Melanie Cole: Welcome. This is UF Health Med Ed Cast with UF Health Shands hospital. I'm Melanie Cole and today we're discussing benign prostatic hyperplasia. We're going to understand BPH and its role of causal symptomatology. We're reviewing the epidemiology and treatment modalities in BPH and sharing an evidence based knowledge of current and emerging therapies. Joining me today is Dr. Michael Dennis. He's a Clinical Assistant Professor in the Department of Urology at the University of Florida College of Medicine and the Medical Director at UF Health Shands Hospital in the Department of Urology. Dr. Dennis, it's a pleasure to have you join us today. I'd like to set the stage for other providers. Tell us about the prevalence and incidence of BPH.

Dr. Dennis: Thank you for allowing me to be here today. Benign prostatic hyperplasia or BPH, is one of the most common conditions affecting men. It can lead to a number of symptoms for patients commonly referred to as lower urinary tract symptoms. The BPH was originally benign prostatic hypertrophy, but technically it's a pathologic condition called hyperplasia, meaning an increase in the number of cells in the prostate gland. Typically occurs initially with the first burst of testosterone in the teenage years and then gradually increases with the second peak in the late forties, early fifties and continues on into the nineties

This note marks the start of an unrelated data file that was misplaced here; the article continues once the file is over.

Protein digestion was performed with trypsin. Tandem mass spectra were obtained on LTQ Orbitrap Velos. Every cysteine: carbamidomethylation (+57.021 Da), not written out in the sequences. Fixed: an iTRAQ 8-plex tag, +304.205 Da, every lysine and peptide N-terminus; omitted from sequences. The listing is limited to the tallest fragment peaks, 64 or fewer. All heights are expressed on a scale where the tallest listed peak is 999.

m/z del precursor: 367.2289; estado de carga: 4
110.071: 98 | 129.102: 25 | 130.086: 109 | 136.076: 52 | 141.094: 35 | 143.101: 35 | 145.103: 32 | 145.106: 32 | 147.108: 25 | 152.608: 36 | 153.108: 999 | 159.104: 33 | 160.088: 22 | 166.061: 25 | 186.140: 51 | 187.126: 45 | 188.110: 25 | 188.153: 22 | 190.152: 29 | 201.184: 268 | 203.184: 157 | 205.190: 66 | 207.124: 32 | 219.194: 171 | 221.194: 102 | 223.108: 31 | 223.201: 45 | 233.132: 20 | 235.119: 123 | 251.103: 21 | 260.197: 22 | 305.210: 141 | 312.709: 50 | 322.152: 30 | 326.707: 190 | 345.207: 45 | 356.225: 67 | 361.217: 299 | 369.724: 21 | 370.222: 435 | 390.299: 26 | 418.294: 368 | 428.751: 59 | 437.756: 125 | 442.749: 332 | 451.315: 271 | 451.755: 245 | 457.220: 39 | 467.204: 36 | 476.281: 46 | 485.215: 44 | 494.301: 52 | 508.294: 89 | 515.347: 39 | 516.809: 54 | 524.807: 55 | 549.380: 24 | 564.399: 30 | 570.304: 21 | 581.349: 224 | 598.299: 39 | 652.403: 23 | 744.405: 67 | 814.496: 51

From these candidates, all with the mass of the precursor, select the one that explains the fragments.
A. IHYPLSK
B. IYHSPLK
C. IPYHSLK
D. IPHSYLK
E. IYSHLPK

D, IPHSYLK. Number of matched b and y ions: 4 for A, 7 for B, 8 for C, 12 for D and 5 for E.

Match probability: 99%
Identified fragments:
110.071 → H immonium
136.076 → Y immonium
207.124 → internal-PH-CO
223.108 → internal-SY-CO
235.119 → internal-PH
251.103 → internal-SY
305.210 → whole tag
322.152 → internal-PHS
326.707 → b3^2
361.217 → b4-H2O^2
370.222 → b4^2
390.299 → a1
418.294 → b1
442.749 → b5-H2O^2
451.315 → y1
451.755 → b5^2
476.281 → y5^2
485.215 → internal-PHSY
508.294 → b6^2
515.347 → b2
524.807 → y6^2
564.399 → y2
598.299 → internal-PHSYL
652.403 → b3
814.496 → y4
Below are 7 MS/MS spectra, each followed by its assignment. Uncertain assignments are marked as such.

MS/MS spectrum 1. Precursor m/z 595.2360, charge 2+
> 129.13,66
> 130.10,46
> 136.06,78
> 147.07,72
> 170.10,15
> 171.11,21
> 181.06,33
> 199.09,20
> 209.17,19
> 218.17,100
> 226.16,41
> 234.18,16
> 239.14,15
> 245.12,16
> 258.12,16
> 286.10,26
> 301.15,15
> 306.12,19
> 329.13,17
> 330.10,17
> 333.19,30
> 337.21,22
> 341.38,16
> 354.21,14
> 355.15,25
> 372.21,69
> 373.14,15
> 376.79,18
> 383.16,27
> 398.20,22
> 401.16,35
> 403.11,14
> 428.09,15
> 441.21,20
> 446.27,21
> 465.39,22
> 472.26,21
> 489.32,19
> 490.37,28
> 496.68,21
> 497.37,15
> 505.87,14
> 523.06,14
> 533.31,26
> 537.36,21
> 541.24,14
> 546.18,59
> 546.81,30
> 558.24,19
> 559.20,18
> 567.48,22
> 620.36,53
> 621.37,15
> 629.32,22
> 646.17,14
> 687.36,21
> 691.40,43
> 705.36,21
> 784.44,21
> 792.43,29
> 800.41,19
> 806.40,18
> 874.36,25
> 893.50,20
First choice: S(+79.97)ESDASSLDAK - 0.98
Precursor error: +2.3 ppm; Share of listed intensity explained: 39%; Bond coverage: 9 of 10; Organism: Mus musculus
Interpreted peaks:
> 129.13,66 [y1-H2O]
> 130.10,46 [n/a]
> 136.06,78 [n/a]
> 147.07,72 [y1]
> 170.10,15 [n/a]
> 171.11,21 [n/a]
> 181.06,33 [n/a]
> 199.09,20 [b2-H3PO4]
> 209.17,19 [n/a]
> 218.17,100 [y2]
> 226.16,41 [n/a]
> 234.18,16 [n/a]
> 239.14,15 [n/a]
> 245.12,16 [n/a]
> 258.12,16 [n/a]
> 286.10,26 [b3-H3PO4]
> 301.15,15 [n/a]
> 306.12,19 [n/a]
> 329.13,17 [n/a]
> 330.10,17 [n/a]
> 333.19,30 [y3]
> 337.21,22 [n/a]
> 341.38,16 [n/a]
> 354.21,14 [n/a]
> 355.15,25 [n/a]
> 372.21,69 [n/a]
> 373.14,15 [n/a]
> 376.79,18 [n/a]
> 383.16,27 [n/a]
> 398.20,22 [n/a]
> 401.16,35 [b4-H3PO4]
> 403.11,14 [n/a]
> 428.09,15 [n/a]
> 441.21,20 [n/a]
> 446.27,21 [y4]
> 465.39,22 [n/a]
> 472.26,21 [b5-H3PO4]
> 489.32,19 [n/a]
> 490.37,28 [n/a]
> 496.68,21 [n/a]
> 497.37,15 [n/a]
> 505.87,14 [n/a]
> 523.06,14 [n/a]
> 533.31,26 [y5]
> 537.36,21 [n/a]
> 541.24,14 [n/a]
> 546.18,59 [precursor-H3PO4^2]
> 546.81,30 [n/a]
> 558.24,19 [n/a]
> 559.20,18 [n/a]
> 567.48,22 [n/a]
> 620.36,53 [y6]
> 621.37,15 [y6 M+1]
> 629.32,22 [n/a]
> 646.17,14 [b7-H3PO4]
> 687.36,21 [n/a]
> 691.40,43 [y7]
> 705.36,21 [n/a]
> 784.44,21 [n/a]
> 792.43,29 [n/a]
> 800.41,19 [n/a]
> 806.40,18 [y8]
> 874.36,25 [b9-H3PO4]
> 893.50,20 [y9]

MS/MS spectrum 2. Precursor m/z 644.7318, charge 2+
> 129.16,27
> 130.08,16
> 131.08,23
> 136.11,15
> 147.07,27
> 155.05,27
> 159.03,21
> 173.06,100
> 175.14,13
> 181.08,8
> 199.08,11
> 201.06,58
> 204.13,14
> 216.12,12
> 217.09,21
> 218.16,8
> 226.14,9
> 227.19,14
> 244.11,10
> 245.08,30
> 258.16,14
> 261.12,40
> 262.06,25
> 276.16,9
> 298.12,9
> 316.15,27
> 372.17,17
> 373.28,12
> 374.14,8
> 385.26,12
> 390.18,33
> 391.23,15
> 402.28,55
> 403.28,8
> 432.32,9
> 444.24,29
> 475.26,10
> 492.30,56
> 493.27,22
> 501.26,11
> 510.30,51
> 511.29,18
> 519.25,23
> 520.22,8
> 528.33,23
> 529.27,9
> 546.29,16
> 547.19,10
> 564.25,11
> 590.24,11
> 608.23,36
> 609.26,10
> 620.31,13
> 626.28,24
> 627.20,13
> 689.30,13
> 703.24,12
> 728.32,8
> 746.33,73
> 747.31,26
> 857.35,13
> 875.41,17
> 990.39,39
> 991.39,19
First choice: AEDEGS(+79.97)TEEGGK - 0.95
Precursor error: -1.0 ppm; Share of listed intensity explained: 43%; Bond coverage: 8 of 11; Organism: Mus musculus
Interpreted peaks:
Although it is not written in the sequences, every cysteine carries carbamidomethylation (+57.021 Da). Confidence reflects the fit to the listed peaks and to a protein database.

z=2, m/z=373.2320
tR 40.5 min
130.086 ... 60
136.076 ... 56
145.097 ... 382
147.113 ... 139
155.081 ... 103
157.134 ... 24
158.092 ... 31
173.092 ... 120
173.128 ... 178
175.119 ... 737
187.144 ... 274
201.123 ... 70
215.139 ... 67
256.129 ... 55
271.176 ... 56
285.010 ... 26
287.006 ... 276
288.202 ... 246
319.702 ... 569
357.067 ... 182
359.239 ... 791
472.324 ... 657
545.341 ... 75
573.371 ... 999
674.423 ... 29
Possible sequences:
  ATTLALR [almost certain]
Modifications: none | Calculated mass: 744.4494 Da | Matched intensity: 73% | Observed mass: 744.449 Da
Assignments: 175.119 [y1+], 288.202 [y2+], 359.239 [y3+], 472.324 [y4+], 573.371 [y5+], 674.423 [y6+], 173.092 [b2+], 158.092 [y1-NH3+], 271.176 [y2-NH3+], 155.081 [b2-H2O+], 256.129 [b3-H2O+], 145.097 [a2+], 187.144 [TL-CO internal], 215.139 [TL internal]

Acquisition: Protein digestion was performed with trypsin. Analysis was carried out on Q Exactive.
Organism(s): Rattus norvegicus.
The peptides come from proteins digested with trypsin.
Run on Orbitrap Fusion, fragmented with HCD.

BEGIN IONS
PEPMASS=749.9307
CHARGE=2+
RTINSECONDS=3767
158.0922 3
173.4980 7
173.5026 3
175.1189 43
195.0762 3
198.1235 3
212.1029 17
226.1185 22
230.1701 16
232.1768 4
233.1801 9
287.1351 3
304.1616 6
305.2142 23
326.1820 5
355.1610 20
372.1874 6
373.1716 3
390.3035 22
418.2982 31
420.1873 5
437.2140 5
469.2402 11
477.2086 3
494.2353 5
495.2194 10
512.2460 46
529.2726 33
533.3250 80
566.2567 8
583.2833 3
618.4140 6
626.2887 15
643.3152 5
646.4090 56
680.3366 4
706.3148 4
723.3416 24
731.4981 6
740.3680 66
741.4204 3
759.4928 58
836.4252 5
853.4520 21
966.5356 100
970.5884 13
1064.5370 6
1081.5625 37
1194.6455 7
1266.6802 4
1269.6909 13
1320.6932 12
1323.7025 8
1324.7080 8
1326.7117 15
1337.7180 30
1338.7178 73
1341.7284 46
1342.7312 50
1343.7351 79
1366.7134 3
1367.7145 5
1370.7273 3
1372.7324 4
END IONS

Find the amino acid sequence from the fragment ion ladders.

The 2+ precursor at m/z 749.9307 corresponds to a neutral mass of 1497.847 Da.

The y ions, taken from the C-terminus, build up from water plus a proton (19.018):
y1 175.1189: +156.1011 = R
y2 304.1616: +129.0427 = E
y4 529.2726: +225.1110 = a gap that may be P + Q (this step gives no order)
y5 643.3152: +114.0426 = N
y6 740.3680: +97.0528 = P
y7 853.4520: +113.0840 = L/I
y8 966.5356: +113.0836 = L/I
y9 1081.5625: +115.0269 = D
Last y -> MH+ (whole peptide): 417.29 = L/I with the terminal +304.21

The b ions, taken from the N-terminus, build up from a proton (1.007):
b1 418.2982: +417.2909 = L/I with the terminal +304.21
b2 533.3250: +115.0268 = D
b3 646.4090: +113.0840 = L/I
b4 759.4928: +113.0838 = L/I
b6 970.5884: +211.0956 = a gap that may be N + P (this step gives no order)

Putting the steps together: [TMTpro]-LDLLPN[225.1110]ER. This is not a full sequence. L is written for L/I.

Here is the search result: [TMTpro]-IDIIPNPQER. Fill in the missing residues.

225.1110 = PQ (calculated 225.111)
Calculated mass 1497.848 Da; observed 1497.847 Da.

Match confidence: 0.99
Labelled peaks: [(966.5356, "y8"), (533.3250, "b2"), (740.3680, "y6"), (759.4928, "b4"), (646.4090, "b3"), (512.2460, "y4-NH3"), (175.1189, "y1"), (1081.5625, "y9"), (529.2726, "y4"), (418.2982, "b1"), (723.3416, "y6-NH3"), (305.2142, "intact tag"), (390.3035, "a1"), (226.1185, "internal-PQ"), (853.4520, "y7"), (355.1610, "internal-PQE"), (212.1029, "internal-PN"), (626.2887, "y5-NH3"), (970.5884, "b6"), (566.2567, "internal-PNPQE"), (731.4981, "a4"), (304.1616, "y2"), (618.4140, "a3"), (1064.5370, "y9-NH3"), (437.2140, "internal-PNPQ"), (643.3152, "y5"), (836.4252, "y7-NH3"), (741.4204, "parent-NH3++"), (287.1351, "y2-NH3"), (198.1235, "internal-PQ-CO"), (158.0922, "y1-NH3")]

Host: Tell us a little bit about the epidemiology of it, and when you do that you can also tell us about what happens if it's left untreated.

Dr. Dennis: It's a worldwide issue that can affect as many as 40 million men in the United States. It's on an increase because metabolic risk factors such as obesity, it is going to cause symptoms that include urinary frequency, urinary urgency, getting up at night to go to the bathroom, a weakened urinary stream. As this progresses, the patients can be prone to urinary incontinence and urinary tract infections. If it is allowed to persist, the bladder can be damaged. And renal failure could occur.

Host: Such an interesting topic and as you say, because it's so prevalent as a standalone disorder is one thing, but we have to discuss the causal symptomatology. Dr. Dennis, when you say that it's causing all of these other things, tell us a little bit about how that extends out and can even have a domino effect for the man.